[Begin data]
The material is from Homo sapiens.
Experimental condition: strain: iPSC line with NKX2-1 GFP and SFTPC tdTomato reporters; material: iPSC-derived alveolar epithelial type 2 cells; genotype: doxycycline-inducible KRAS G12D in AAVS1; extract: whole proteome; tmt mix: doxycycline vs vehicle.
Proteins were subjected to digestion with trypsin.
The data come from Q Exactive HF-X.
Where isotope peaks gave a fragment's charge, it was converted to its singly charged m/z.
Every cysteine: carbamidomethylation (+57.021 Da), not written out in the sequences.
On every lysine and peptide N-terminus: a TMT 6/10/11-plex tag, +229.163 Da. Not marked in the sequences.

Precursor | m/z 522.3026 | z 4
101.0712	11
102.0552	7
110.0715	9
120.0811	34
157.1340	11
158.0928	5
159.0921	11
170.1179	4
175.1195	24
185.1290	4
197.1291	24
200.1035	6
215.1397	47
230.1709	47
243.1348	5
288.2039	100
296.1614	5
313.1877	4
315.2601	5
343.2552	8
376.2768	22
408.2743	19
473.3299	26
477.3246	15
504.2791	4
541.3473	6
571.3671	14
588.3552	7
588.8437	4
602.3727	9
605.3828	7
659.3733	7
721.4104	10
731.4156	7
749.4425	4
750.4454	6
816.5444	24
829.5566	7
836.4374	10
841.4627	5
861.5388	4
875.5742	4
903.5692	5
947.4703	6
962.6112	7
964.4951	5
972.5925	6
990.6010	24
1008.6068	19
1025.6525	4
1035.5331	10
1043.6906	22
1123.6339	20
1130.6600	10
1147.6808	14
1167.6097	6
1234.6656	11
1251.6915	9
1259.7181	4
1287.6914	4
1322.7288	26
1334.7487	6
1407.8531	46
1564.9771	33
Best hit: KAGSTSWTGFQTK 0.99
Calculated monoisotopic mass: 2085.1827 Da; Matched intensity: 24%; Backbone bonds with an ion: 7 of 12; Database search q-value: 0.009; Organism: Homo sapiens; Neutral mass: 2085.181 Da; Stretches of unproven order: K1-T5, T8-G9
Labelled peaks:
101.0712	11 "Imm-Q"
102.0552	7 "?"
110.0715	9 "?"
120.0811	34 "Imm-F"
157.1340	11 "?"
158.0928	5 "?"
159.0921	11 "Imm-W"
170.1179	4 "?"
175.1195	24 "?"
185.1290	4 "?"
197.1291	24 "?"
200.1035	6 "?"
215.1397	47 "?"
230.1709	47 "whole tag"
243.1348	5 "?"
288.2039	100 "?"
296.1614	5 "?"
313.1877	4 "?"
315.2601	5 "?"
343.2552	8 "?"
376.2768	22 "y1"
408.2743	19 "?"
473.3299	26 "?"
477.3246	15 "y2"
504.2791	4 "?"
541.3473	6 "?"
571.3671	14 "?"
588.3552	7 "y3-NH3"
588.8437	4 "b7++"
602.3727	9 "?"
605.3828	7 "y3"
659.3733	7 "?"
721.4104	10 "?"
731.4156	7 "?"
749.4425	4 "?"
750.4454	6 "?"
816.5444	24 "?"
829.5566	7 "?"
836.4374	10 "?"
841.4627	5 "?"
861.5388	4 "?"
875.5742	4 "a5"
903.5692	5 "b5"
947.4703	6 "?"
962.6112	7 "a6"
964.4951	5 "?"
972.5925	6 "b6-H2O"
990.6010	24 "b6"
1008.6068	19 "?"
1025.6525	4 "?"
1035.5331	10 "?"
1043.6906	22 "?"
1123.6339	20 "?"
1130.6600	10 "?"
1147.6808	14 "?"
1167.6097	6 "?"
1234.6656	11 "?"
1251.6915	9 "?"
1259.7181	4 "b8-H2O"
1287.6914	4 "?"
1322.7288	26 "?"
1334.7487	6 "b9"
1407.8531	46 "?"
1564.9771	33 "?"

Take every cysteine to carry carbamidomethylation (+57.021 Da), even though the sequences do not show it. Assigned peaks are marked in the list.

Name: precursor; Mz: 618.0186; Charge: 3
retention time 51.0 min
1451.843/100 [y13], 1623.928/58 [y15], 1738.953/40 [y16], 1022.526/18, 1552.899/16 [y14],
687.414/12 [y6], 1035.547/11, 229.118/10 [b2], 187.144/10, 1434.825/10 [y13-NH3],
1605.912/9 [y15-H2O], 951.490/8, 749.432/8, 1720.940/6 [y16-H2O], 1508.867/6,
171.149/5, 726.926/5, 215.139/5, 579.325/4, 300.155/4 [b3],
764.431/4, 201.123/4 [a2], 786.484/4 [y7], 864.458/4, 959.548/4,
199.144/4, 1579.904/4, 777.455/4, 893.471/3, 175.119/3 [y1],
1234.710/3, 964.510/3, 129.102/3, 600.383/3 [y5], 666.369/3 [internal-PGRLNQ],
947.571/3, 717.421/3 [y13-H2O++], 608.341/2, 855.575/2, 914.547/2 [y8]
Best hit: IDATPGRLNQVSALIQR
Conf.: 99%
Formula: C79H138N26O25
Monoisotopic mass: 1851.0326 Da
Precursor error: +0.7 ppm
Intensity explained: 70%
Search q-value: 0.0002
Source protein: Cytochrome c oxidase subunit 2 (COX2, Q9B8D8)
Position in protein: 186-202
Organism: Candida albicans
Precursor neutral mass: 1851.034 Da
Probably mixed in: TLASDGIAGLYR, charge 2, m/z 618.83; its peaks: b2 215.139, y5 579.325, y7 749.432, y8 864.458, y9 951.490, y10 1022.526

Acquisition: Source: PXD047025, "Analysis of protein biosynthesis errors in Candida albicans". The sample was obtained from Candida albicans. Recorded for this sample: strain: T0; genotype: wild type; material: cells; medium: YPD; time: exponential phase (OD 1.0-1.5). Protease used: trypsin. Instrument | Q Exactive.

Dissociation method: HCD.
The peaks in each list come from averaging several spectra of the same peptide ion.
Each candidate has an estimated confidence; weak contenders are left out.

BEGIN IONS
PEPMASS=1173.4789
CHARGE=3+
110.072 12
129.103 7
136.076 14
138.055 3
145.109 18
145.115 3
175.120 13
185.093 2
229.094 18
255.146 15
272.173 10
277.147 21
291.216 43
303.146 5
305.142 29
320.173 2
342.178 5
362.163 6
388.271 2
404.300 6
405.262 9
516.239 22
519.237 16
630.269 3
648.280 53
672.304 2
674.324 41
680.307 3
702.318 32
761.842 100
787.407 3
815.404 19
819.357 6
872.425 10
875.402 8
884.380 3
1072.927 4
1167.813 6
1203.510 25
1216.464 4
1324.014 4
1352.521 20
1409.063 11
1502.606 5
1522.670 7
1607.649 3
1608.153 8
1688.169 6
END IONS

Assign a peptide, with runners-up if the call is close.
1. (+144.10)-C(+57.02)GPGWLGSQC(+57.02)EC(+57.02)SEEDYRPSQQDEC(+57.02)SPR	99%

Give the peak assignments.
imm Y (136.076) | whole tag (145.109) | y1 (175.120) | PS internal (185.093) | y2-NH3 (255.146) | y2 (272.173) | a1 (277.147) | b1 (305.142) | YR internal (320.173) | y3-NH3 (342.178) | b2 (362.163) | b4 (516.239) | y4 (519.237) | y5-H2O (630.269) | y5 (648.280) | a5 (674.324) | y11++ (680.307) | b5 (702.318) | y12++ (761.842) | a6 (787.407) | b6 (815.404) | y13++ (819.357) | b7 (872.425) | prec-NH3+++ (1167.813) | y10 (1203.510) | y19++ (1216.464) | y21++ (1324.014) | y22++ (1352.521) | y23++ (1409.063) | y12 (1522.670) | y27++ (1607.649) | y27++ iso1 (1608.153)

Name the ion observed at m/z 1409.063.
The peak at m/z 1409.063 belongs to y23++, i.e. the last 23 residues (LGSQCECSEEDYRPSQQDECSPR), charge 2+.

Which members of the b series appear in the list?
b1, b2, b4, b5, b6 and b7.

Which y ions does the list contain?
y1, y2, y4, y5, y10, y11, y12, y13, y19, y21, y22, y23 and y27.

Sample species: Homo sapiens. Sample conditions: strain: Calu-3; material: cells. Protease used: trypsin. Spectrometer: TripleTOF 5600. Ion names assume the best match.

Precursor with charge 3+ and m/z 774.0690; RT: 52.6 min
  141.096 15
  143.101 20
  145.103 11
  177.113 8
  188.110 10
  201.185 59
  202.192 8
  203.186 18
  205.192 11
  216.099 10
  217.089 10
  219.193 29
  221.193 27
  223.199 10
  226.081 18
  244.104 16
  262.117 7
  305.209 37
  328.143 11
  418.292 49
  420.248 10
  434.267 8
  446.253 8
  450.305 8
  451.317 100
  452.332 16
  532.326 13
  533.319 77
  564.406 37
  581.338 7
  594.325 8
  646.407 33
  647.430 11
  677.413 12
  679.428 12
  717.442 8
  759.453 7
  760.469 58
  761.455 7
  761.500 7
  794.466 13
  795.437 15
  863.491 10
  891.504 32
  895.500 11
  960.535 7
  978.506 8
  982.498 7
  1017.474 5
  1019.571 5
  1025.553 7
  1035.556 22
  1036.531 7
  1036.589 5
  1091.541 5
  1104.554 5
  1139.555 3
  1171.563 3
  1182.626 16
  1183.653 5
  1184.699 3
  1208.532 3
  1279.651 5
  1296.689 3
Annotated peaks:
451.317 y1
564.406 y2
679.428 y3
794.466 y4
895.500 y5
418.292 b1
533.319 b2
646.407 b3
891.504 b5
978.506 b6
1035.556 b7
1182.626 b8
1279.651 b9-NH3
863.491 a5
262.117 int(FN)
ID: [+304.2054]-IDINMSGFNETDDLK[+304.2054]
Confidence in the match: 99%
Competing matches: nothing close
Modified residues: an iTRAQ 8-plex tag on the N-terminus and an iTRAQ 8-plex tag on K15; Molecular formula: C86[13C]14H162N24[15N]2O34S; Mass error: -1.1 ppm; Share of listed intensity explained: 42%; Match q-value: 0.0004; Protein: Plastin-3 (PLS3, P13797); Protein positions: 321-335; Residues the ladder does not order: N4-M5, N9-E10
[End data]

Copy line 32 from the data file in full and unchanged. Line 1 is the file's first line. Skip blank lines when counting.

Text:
477.3246	15